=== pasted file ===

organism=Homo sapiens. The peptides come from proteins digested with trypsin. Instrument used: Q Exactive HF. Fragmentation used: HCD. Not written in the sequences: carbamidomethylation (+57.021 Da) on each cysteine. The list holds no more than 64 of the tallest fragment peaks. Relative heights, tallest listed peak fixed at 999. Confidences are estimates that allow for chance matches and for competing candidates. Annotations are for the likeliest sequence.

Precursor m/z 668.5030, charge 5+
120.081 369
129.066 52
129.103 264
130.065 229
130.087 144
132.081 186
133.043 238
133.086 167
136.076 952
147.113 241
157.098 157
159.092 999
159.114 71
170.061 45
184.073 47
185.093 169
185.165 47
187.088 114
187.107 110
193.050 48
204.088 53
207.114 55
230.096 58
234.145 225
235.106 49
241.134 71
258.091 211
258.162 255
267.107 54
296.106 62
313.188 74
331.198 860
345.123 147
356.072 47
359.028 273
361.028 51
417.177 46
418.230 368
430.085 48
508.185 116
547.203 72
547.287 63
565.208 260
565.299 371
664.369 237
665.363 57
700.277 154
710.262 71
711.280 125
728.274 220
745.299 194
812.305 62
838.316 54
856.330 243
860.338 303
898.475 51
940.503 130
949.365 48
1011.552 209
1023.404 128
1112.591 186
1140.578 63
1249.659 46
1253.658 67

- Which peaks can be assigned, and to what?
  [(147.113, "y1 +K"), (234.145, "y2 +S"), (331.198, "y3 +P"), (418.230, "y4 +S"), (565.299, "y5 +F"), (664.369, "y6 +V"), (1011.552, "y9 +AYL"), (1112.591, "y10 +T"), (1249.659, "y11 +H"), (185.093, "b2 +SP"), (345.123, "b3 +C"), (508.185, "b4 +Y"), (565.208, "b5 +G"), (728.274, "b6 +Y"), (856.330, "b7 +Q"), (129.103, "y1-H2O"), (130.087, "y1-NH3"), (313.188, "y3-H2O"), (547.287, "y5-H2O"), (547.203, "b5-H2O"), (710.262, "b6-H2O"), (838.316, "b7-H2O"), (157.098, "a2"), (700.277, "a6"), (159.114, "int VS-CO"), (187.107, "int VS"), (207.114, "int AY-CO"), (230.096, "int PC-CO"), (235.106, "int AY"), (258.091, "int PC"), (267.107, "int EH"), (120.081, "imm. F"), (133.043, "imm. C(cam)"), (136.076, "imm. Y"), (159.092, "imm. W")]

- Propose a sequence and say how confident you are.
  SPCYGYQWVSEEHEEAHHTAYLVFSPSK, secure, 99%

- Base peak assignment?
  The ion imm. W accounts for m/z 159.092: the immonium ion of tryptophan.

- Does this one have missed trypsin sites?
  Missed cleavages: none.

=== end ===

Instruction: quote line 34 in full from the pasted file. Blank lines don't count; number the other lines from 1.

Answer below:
331.198 860